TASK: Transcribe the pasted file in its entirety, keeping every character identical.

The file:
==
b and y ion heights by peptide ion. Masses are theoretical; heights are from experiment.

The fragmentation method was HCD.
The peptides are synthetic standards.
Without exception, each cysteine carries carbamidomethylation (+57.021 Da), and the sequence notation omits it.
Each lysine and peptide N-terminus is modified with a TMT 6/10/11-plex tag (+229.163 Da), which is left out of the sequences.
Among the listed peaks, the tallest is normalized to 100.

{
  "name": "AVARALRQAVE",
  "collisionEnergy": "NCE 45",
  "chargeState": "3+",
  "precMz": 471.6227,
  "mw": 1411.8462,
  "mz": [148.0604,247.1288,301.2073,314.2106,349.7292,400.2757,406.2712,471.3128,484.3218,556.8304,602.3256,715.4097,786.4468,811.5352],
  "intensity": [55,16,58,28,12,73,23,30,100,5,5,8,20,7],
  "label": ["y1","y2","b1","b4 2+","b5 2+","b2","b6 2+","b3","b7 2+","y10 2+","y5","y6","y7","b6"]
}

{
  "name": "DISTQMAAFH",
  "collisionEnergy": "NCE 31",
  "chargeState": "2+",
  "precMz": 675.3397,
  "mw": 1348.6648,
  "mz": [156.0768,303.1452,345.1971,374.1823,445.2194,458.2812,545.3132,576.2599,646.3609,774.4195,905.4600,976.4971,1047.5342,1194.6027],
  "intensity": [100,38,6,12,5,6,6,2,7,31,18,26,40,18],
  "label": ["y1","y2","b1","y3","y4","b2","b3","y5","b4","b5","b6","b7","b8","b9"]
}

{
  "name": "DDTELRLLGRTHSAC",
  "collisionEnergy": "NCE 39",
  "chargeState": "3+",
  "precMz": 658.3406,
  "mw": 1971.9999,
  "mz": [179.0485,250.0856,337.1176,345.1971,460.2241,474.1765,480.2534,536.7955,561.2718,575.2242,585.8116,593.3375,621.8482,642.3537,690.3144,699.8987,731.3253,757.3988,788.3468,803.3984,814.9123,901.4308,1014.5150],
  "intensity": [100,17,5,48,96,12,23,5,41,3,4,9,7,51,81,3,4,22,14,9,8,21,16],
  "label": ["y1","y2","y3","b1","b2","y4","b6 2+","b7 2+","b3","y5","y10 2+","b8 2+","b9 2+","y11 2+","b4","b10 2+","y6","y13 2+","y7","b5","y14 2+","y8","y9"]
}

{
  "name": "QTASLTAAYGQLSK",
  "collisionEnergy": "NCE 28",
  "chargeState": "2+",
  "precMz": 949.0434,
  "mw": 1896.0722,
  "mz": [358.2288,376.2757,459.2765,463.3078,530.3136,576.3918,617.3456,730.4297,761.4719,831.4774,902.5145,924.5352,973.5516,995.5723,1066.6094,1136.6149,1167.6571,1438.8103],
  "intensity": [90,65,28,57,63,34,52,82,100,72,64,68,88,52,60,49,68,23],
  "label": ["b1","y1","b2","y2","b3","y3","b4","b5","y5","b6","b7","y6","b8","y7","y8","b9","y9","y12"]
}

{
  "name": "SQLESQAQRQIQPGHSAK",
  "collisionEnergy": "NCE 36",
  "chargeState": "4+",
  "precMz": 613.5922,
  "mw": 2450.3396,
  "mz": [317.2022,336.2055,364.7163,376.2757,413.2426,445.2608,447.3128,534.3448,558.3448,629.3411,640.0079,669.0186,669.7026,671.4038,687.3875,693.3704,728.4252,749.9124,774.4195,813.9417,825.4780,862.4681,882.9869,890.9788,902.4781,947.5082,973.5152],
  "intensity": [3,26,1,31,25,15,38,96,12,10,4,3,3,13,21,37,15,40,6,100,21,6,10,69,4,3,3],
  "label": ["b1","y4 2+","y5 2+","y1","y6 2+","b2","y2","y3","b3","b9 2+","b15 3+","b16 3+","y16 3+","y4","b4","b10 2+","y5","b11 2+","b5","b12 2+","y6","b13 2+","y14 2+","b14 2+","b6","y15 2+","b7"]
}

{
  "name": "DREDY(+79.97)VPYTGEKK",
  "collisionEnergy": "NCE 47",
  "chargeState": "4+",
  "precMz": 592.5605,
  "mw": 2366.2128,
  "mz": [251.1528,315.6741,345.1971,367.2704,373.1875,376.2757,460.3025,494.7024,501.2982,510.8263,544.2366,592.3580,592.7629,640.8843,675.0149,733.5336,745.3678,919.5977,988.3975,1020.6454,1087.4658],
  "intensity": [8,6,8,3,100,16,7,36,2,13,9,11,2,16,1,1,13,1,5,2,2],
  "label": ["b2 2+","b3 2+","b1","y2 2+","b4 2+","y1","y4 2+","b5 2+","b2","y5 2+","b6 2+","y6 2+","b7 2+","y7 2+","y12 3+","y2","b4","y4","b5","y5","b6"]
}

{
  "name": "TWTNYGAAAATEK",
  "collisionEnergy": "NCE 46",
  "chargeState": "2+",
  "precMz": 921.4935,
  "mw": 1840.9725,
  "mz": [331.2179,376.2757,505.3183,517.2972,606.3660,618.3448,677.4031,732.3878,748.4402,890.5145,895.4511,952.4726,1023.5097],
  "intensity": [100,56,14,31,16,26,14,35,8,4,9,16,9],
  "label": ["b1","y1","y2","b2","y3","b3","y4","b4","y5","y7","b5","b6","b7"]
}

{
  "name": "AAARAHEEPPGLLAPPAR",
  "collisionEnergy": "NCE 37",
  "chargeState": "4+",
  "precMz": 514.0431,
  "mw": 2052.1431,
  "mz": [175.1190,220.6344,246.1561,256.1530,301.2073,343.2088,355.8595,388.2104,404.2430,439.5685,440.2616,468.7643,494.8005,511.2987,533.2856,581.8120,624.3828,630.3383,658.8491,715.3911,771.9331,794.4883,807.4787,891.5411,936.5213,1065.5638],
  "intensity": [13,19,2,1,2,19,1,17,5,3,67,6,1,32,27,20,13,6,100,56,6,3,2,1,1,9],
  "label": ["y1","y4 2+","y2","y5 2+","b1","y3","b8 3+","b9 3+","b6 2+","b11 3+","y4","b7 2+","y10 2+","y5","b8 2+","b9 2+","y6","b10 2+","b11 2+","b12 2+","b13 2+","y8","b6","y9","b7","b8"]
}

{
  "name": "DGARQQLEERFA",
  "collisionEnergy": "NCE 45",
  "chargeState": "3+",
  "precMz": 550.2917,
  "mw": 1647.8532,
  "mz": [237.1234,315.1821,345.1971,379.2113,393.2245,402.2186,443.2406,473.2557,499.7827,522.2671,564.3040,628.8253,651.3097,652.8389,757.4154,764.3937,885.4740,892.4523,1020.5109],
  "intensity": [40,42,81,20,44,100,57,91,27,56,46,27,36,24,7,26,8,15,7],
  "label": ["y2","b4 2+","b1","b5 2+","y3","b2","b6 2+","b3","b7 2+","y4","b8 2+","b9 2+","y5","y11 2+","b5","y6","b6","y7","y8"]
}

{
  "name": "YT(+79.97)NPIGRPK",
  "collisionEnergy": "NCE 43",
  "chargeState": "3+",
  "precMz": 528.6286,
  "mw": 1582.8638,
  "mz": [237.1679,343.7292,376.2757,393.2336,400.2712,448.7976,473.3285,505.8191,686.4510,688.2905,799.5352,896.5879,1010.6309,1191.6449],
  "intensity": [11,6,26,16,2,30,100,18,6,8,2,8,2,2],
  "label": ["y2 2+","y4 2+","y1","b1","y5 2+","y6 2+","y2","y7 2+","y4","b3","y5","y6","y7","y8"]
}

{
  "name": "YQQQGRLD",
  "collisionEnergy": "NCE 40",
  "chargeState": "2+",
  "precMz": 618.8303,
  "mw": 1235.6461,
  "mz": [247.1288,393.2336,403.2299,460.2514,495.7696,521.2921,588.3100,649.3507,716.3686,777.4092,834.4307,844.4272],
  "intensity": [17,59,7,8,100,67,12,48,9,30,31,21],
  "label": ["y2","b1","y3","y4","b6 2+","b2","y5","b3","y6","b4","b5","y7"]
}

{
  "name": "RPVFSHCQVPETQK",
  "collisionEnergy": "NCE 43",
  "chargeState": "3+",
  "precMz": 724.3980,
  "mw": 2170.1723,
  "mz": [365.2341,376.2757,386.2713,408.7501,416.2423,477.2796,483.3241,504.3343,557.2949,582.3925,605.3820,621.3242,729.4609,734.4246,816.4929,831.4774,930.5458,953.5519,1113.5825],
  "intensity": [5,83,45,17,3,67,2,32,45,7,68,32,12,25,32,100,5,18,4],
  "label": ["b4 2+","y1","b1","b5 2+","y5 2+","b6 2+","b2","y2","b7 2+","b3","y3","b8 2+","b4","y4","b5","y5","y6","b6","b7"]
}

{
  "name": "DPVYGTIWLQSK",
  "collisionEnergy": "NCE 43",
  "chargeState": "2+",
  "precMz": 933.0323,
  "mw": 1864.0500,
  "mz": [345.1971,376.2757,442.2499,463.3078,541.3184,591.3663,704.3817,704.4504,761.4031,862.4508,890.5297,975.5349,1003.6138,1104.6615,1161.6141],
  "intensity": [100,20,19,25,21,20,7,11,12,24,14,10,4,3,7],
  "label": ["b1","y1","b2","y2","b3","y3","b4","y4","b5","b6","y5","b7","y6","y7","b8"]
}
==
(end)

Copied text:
b and y ion heights by peptide ion. Masses are theoretical; heights are from experiment.

The fragmentation method was HCD.
The peptides are synthetic standards.
Without exception, each cysteine carries carbamidomethylation (+57.021 Da), and the sequence notation omits it.
Each lysine and peptide N-terminus is modified with a TMT 6/10/11-plex tag (+229.163 Da), which is left out of the sequences.
Among the listed peaks, the tallest is normalized to 100.

{
  "name": "AVARALRQAVE",
  "collisionEnergy": "NCE 45",
  "chargeState": "3+",
  "precMz": 471.6227,
  "mw": 1411.8462,
  "mz": [148.0604,247.1288,301.2073,314.2106,349.7292,400.2757,406.2712,471.3128,484.3218,556.8304,602.3256,715.4097,786.4468,811.5352],
  "intensity": [55,16,58,28,12,73,23,30,100,5,5,8,20,7],
  "label": ["y1","y2","b1","b4 2+","b5 2+","b2","b6 2+","b3","b7 2+","y10 2+","y5","y6","y7","b6"]
}

{
  "name": "DISTQMAAFH",
  "collisionEnergy": "NCE 31",
  "chargeState": "2+",
  "precMz": 675.3397,
  "mw": 1348.6648,
  "mz": [156.0768,303.1452,345.1971,374.1823,445.2194,458.2812,545.3132,576.2599,646.3609,774.4195,905.4600,976.4971,1047.5342,1194.6027],
  "intensity": [100,38,6,12,5,6,6,2,7,31,18,26,40,18],
  "label": ["y1","y2","b1","y3","y4","b2","b3","y5","b4","b5","b6","b7","b8","b9"]
}

{
  "name": "DDTELRLLGRTHSAC",
  "collisionEnergy": "NCE 39",
  "chargeState": "3+",
  "precMz": 658.3406,
  "mw": 1971.9999,
  "mz": [179.0485,250.0856,337.1176,345.1971,460.2241,474.1765,480.2534,536.7955,561.2718,575.2242,585.8116,593.3375,621.8482,642.3537,690.3144,699.8987,731.3253,757.3988,788.3468,803.3984,814.9123,901.4308,1014.5150],
  "intensity": [100,17,5,48,96,12,23,5,41,3,4,9,7,51,81,3,4,22,14,9,8,21,16],
  "label": ["y1","y2","y3","b1","b2","y4","b6 2+","b7 2+","b3","y5","y10 2+","b8 2+","b9 2+","y11 2+","b4","b10 2+","y6","y13 2+","y7","b5","y14 2+","y8","y9"]
}

{
  "name": "QTASLTAAYGQLSK",
  "collisionEnergy": "NCE 28",
  "chargeState": "2+",
  "precMz": 949.0434,
  "mw": 1896.0722,
  "mz": [358.2288,376.2757,459.2765,463.3078,530.3136,576.3918,617.3456,730.4297,761.4719,831.4774,902.5145,924.5352,973.5516,995.5723,1066.6094,1136.6149,1167.6571,1438.8103],
  "intensity": [90,65,28,57,63,34,52,82,100,72,64,68,88,52,60,49,68,23],
  "label": ["b1","y1","b2","y2","b3","y3","b4","b5","y5","b6","b7","y6","b8","y7","y8","b9","y9","y12"]
}

{
  "name": "SQLESQAQRQIQPGHSAK",
  "collisionEnergy": "NCE 36",
  "chargeState": "4+",
  "precMz": 613.5922,
  "mw": 2450.3396,
  "mz": [317.2022,336.2055,364.7163,376.2757,413.2426,445.2608,447.3128,534.3448,558.3448,629.3411,640.0079,669.0186,669.7026,671.4038,687.3875,693.3704,728.4252,749.9124,774.4195,813.9417,825.4780,862.4681,882.9869,890.9788,902.4781,947.5082,973.5152],
  "intensity": [3,26,1,31,25,15,38,96,12,10,4,3,3,13,21,37,15,40,6,100,21,6,10,69,4,3,3],
  "label": ["b1","y4 2+","y5 2+","y1","y6 2+","b2","y2","y3","b3","b9 2+","b15 3+","b16 3+","y16 3+","y4","b4","b10 2+","y5","b11 2+","b5","b12 2+","y6","b13 2+","y14 2+","b14 2+","b6","y15 2+","b7"]
}

{
  "name": "DREDY(+79.97)VPYTGEKK",
  "collisionEnergy": "NCE 47",
  "chargeState": "4+",
  "precMz": 592.5605,
  "mw": 2366.2128,
  "mz": [251.1528,315.6741,345.1971,367.2704,373.1875,376.2757,460.3025,494.7024,501.2982,510.8263,544.2366,592.3580,592.7629,640.8843,675.0149,733.5336,745.3678,919.5977,988.3975,1020.6454,1087.4658],
  "intensity": [8,6,8,3,100,16,7,36,2,13,9,11,2,16,1,1,13,1,5,2,2],
  "label": ["b2 2+","b3 2+","b1","y2 2+","b4 2+","y1","y4 2+","b5 2+","b2","y5 2+","b6 2+","y6 2+","b7 2+","y7 2+","y12 3+","y2","b4","y4","b5","y5","b6"]
}

{
  "name": "TWTNYGAAAATEK",
  "collisionEnergy": "NCE 46",
  "chargeState": "2+",
  "precMz": 921.4935,
  "mw": 1840.9725,
  "mz": [331.2179,376.2757,505.3183,517.2972,606.3660,618.3448,677.4031,732.3878,748.4402,890.5145,895.4511,952.4726,1023.5097],
  "intensity": [100,56,14,31,16,26,14,35,8,4,9,16,9],
  "label": ["b1","y1","y2","b2","y3","b3","y4","b4","y5","y7","b5","b6","b7"]
}

{
  "name": "AAARAHEEPPGLLAPPAR",
  "collisionEnergy": "NCE 37",
  "chargeState": "4+",
  "precMz": 514.0431,
  "mw": 2052.1431,
  "mz": [175.1190,220.6344,246.1561,256.1530,301.2073,343.2088,355.8595,388.2104,404.2430,439.5685,440.2616,468.7643,494.8005,511.2987,533.2856,581.8120,624.3828,630.3383,658.8491,715.3911,771.9331,794.4883,807.4787,891.5411,936.5213,1065.5638],
  "intensity": [13,19,2,1,2,19,1,17,5,3,67,6,1,32,27,20,13,6,100,56,6,3,2,1,1,9],
  "label": ["y1","y4 2+","y2","y5 2+","b1","y3","b8 3+","b9 3+","b6 2+","b11 3+","y4","b7 2+","y10 2+","y5","b8 2+","b9 2+","y6","b10 2+","b11 2+","b12 2+","b13 2+","y8","b6","y9","b7","b8"]
}

{
  "name": "DGARQQLEERFA",
  "collisionEnergy": "NCE 45",
  "chargeState": "3+",
  "precMz": 550.2917,
  "mw": 1647.8532,
  "mz": [237.1234,315.1821,345.1971,379.2113,393.2245,402.2186,443.2406,473.2557,499.7827,522.2671,564.3040,628.8253,651.3097,652.8389,757.4154,764.3937,885.4740,892.4523,1020.5109],
  "intensity": [40,42,81,20,44,100,57,91,27,56,46,27,36,24,7,26,8,15,7],
  "label": ["y2","b4 2+","b1","b5 2+","y3","b2","b6 2+","b3","b7 2+","y4","b8 2+","b9 2+","y5","y11 2+","b5","y6","b6","y7","y8"]
}

{
  "name": "YT(+79.97)NPIGRPK",
  "collisionEnergy": "NCE 43",
  "chargeState": "3+",
  "precMz": 528.6286,
  "mw": 1582.8638,
  "mz": [237.1679,343.7292,376.2757,393.2336,400.2712,448.7976,473.3285,505.8191,686.4510,688.2905,799.5352,896.5879,1010.6309,1191.6449],
  "intensity": [11,6,26,16,2,30,100,18,6,8,2,8,2,2],
  "label": ["y2 2+","y4 2+","y1","b1","y5 2+","y6 2+","y2","y7 2+","y4","b3","y5","y6","y7","y8"]
}

{
  "name": "YQQQGRLD",
  "collisionEnergy": "NCE 40",
  "chargeState": "2+",
  "precMz": 618.8303,
  "mw": 1235.6461,
  "mz": [247.1288,393.2336,403.2299,460.2514,495.7696,521.2921,588.3100,649.3507,716.3686,777.4092,834.4307,844.4272],
  "intensity": [17,59,7,8,100,67,12,48,9,30,31,21],
  "label": ["y2","b1","y3","y4","b6 2+","b2","y5","b3","y6","b4","b5","y7"]
}

{
  "name": "RPVFSHCQVPETQK",
  "collisionEnergy": "NCE 43",
  "chargeState": "3+",
  "precMz": 724.3980,
  "mw": 2170.1723,
  "mz": [365.2341,376.2757,386.2713,408.7501,416.2423,477.2796,483.3241,504.3343,557.2949,582.3925,605.3820,621.3242,729.4609,734.4246,816.4929,831.4774,930.5458,953.5519,1113.5825],
  "intensity": [5,83,45,17,3,67,2,32,45,7,68,32,12,25,32,100,5,18,4],
  "label": ["b4 2+","y1","b1","b5 2+","y5 2+","b6 2+","b2","y2","b7 2+","b3","y3","b8 2+","b4","y4","b5","y5","y6","b6","b7"]
}

{
  "name": "DPVYGTIWLQSK",
  "collisionEnergy": "NCE 43",
  "chargeState": "2+",
  "precMz": 933.0323,
  "mw": 1864.0500,
  "mz": [345.1971,376.2757,442.2499,463.3078,541.3184,591.3663,704.3817,704.4504,761.4031,862.4508,890.5297,975.5349,1003.6138,1104.6615,1161.6141],
  "intensity": [100,20,19,25,21,20,7,11,12,24,14,10,4,3,7],
  "label": ["b1","y1","b2","y2","b3","y3","b4","y4","b5","b6","y5","b7","y6","y7","b8"]
}